Metro Weekly

Sudan eliminates death penalty and flogging for same-sex relations

Change in punishments for homosexuality comes as part of larger package of legal reforms

sudan, death penalty, gay, flogging
Photo: Fry1989, via Wikimedia.

The country of Sudan has eliminated the death penalty and flogging as punishment for same-sex relations, a major sign of progress in a country that has been under Islamist rule for nearly four decades.

The Sudanese Sovereign Council introduced a package of legal reforms that eliminated the imposition of 100 lashes as punishment for same-sex activity, but left in place a punishment of up to five years in prison for a first offense.

The penalty under the reforms for a second offense is seven years in jail, and up to life in prison for a third offense.

Bedayaa, an LGBTQ rights advocacy organization in Egypt and Sudan, hailed the reforms as a “great step toward reforming the justice system in Sudan.”

The organization vowed to continue pushing for complete decriminalization, and reiterated its calls for the Sovereign Council to eliminate prison sentences for same-sex intimacy, reports Reuters.

“These amendments are still not enough but they’re a great first step for the transitional government that’s trying to implement changes,” Noor Sultan, the founder of Bedayaa, said. “We see this as a positive change on the path to reform.”

The new reforms, introduced as part of a transitional government that has been in place since longtime rule Omar al-Bashir was ousted last year in response to street protests, have larger global ramifications.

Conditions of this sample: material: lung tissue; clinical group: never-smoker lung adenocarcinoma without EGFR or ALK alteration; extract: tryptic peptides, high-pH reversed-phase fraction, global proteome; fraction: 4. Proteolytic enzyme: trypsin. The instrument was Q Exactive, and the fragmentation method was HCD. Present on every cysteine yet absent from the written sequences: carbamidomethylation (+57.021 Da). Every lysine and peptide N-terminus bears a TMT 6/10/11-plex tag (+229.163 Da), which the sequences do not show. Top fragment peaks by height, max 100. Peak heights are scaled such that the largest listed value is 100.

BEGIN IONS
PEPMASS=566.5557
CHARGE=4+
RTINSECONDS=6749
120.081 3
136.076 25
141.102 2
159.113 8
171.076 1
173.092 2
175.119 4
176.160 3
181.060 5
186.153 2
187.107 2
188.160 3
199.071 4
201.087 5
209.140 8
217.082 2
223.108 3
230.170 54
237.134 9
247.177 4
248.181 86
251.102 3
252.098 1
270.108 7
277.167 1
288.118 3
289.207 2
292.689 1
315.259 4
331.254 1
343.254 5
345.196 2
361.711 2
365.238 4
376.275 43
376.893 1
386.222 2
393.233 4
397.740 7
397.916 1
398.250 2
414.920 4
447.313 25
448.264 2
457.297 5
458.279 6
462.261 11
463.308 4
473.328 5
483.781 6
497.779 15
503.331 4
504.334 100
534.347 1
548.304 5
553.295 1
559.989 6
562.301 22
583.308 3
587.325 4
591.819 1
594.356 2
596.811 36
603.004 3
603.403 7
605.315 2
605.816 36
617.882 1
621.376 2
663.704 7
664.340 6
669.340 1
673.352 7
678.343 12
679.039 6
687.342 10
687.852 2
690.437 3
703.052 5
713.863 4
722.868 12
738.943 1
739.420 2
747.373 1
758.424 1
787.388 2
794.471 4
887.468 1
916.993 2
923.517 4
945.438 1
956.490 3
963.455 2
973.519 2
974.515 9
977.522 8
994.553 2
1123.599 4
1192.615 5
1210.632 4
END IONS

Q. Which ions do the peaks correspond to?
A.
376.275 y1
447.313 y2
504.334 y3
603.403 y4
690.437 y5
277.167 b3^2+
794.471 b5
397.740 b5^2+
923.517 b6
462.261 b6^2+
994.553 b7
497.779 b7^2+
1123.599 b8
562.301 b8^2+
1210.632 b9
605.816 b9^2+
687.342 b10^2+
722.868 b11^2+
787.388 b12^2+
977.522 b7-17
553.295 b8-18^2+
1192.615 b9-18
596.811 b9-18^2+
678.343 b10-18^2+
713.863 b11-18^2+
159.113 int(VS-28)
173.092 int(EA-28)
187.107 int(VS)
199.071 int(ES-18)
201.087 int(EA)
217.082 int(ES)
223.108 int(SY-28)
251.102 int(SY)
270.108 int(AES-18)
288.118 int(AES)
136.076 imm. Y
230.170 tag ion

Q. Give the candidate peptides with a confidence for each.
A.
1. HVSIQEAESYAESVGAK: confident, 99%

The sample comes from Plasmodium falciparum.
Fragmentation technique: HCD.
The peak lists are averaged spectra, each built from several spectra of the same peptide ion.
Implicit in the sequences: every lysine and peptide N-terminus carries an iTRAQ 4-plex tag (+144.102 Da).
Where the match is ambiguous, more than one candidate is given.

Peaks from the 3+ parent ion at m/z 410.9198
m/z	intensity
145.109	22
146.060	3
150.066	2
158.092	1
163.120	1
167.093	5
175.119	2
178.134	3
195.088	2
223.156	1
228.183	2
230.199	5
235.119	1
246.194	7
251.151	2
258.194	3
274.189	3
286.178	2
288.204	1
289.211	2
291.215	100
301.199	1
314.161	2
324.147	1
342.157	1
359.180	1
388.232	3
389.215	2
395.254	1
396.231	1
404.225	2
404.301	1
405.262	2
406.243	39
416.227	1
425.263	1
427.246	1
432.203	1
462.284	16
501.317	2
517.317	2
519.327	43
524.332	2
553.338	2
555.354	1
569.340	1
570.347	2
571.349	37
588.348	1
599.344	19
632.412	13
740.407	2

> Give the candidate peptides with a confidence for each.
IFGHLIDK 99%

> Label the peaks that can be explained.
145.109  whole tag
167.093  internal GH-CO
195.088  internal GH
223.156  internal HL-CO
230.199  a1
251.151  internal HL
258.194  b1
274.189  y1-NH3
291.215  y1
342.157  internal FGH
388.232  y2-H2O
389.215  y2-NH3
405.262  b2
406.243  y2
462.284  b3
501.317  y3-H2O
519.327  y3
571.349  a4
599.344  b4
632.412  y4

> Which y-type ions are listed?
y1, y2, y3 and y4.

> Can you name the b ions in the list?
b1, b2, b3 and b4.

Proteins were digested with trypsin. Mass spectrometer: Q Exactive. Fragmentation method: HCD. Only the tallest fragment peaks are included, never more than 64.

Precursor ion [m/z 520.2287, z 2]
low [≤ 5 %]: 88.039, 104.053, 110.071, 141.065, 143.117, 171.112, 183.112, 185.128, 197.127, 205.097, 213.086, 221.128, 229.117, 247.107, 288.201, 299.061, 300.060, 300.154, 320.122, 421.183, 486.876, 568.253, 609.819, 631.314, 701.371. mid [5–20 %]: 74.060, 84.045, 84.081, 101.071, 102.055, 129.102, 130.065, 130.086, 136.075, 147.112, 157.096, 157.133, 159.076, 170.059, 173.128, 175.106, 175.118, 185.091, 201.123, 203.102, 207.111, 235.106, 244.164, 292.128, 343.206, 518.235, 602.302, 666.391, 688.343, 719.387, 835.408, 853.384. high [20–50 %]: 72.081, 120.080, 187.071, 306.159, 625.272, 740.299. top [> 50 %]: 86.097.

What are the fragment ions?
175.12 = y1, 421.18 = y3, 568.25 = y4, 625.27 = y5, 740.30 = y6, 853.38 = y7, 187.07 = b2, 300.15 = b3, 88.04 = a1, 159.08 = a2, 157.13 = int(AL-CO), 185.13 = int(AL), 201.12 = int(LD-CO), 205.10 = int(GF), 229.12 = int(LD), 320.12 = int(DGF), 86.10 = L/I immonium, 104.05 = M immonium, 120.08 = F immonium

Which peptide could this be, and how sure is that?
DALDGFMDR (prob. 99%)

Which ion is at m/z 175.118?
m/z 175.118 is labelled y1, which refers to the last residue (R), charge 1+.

With those reforms, the number of nations where the death penalty or death by stoning may be a prescribed punishment for homosexuality has been reduced to 10: Iran, Saudi Arabia, Yemen, Nigeria, Somalia, Qatar, the United Arab Emirates, Mauritania, Afghanistan, and Brunei. 

The changes regarding punishments for homosexuality were part of a larger set of reforms made in response to public pressure, including the decriminalization of apostasy — which is generally punishable under Sharia law — a ban on female genital mutilation, allowing non-Muslims to consume alcohol, and allowing women to travel with their children without a permit from a male relative, according to Justice Minister Nasredeen Abdulbari.

But more conservative forces in the Muslim-majority nation criticized the changes on social media as “immoral” and as a degradation of Sudan’s culture.

The Human Rights Campaign Foundation issued a statement on the LGBTQ reforms.

“The removal of the draconian penalty of death and flogging for consensual same-sex sexual relations in Sudan is an important step in the global fight for LGBTQ dignity and equality,” HRC President Alphonso David said in a statement.

“This change sends a clear message of hope to LGBTQ people living in some of the most hostile places around the world. But, to be clear, the fight is far from over. Same-sex relationships are still criminalized in Sudan, as they are in 69 countries around the world. And at least nine other countries still allow the death penalty as a punishment for same-sex relationships.

“We must continue to be vigilant in fighting for all LGBTQ people to be treated with the dignity that we deserve.”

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